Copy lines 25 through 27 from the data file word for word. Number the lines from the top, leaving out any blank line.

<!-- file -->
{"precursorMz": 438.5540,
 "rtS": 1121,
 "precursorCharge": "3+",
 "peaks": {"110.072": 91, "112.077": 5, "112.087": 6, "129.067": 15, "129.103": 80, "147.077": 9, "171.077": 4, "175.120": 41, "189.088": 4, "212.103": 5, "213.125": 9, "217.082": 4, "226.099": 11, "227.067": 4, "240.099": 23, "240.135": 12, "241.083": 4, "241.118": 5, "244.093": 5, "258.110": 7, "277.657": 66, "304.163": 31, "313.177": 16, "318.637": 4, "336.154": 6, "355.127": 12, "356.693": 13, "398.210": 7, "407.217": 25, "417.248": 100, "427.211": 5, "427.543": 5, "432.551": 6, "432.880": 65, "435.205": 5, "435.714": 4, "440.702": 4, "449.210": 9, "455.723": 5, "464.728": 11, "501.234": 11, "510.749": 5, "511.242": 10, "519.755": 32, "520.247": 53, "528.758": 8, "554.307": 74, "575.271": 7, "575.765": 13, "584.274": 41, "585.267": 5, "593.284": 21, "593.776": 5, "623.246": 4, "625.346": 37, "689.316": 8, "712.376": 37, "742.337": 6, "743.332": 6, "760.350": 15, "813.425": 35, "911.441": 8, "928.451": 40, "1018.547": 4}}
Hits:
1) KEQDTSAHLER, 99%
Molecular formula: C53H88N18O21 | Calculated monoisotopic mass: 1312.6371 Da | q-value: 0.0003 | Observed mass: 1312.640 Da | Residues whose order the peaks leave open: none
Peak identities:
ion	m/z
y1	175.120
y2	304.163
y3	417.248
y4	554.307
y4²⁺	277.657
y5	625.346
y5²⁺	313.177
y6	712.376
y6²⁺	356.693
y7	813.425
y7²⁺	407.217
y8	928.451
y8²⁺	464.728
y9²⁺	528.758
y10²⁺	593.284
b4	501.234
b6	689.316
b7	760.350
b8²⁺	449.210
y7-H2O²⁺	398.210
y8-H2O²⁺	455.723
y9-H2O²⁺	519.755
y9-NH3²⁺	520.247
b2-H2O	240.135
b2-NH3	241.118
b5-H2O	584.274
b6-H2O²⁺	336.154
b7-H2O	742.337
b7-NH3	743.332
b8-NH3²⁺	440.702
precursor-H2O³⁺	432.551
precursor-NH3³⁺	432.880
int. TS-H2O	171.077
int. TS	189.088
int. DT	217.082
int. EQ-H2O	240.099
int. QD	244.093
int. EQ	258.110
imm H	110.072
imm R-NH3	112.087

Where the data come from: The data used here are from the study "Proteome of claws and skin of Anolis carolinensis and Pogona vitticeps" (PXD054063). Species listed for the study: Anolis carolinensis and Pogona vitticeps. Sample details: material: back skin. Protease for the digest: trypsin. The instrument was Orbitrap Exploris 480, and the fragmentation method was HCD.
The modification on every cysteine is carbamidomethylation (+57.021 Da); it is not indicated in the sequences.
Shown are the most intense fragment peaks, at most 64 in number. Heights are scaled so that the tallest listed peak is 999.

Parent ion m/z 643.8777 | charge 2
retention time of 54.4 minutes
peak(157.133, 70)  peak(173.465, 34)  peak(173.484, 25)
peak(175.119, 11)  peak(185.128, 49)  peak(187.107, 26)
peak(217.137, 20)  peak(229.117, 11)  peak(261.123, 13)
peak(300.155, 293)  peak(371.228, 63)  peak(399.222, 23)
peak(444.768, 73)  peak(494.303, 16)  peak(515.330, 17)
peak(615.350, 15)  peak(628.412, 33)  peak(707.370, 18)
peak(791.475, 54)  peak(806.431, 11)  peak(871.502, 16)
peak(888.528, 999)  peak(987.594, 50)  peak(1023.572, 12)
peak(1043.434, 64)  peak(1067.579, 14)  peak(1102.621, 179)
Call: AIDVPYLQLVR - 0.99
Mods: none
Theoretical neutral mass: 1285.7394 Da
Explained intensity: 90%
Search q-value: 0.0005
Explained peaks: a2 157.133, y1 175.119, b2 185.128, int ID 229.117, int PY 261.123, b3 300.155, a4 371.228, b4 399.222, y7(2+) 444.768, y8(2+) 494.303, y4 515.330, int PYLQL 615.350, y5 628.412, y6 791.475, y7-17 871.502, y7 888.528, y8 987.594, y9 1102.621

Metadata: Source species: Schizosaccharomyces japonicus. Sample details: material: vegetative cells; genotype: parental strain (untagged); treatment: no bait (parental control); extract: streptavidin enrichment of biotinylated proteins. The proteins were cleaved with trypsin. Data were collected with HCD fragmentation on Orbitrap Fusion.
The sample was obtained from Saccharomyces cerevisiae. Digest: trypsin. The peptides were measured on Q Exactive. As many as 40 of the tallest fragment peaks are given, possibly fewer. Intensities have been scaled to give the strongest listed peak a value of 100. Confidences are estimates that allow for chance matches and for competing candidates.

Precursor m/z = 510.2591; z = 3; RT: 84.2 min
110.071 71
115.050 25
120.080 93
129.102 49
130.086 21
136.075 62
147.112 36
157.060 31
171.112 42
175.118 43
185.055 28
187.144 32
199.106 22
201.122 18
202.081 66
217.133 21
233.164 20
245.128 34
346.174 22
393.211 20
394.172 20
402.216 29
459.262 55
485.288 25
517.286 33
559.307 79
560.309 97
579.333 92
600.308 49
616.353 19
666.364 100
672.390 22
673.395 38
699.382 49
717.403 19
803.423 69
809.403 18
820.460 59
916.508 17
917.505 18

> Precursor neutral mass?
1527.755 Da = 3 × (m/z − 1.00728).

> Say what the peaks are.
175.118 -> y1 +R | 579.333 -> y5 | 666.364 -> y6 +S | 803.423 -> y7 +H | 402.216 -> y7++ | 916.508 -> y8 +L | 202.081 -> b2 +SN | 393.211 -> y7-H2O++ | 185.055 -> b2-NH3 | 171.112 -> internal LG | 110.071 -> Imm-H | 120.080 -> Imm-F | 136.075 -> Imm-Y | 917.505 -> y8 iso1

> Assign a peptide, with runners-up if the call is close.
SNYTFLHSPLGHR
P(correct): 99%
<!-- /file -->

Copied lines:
b4	501.234
b6	689.316
b7	760.350